Category Archives: 2600

The NES, a home video game console by Nintendo

The 30th Anniversary of the NES

It’s a toss-up as to what I would consider the most important video game console ever made. I could say the Atari VCS (later renamed the 2600), for it helped popularize the market for programmable video games. It wasn’t the first, but it was certainly the most popular of the first-wave game machines. 

But as ground-breaking as the VCS was, I have to give the nod to the Nintendo Entertainment System, first hitting American shores on October 18, 1985. In the face of the collapse of the entire video game market in 1983-1984, the NES was test marketed in the NYC area over the Christmas season. A redesigned version of Nintendo’s popular Japanese market Famicom console, great pains were taken to inoculate the NES from video gaming’s diseased past, diseased at least according to retailers and distributers of video games. The NES was made to look like a sleek piece of A/V equipment, to the point where the action of inserting a game cartridge was made to be analogous to putting a videotape into a VCR. It was also accompanied by a robotic game mate called ROB, to capitalize on the then-current wave of toy robots like Teddy Ruxpin.

 

This all helped to move NES units, with 50,000 consoles sold during the NYC test. By the time the NES rolled out wide in the fall of 1986, 350,000 to 400,000 sets had been sold.  But nothing helped spur sales like the 1986 release of Super Mario Bros., a magnificent side-scrolling adventure by Shigeru Miyamoto that caused NES units to fly off shelves faster than a Koopa Paratroopa. By 1987, the NES was the most popular toy in America, and had made the video game industry the fastest-growing segment of the toy industry, again.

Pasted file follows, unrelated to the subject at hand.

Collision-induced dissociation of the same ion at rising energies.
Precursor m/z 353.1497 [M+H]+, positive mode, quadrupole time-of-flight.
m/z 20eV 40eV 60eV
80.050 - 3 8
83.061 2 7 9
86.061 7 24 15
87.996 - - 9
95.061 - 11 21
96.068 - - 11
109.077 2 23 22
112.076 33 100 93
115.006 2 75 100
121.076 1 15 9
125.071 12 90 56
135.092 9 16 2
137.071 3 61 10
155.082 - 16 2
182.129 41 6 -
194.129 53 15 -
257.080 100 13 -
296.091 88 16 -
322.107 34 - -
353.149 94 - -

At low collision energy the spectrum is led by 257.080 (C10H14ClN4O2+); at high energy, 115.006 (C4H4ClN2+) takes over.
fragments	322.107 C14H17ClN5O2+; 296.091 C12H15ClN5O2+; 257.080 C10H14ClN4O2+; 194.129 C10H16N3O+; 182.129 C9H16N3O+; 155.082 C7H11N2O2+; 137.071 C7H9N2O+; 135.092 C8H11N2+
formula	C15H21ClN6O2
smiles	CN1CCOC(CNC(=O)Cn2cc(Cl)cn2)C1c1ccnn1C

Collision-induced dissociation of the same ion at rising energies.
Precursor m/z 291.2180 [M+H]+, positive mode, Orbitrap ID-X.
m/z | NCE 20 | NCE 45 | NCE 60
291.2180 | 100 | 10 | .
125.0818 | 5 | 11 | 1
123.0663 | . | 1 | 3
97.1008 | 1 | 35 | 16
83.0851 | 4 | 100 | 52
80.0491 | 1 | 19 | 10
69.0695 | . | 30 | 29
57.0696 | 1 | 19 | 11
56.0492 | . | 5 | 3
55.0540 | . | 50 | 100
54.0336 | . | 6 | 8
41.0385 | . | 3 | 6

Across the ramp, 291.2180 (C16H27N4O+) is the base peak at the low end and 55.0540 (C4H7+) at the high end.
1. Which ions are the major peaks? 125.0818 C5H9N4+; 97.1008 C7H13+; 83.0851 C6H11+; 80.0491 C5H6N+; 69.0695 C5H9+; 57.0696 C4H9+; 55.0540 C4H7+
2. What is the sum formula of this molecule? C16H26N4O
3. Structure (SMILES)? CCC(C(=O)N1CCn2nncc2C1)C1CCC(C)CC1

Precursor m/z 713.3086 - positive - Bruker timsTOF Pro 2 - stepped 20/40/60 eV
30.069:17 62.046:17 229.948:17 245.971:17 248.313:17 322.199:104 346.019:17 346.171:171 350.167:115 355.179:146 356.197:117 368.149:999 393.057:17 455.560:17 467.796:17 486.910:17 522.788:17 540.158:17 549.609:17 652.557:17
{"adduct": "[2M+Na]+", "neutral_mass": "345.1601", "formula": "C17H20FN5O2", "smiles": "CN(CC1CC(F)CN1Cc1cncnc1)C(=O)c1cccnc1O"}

The Atari VCS may have helped popularize the industry, but absent Atari, somebody would have come up with an improved, programmable video game system eventually.

Only Hiroshi Yamauchi and the NES could have saved video games.

For more information on the Nintendo Entertainment System, consult your local Dot Eaters Bitstory.

Alan Miller serves an ace

Activision Puts One Over the Net

Alan Miller was an early game designer for Atari and their 2600 (then called the VCS) console. One of his games for that platform was Basketball in 1978, featuring a trapezoid court that startled a lot of people with its illusion of depth. Miller pushed the then-known programming limits of the 2600, and subsequently went on to become one of the founding members of Activision, the first third-party publisher of 2600 games.

While at Activision, Miller would take the trapezoid court of Basketball and rotate it vertically for this game, 1981′s Tennis. When it came to making great sports games as real as they could be on Atari’s flagship video game console, Alan Miller had no reservations.

For more information on Alan Miller, Activision and the Atari 2600, consult your local Dot Eaters bitstory.

Tennis by Activision, for the Atari VCS 1981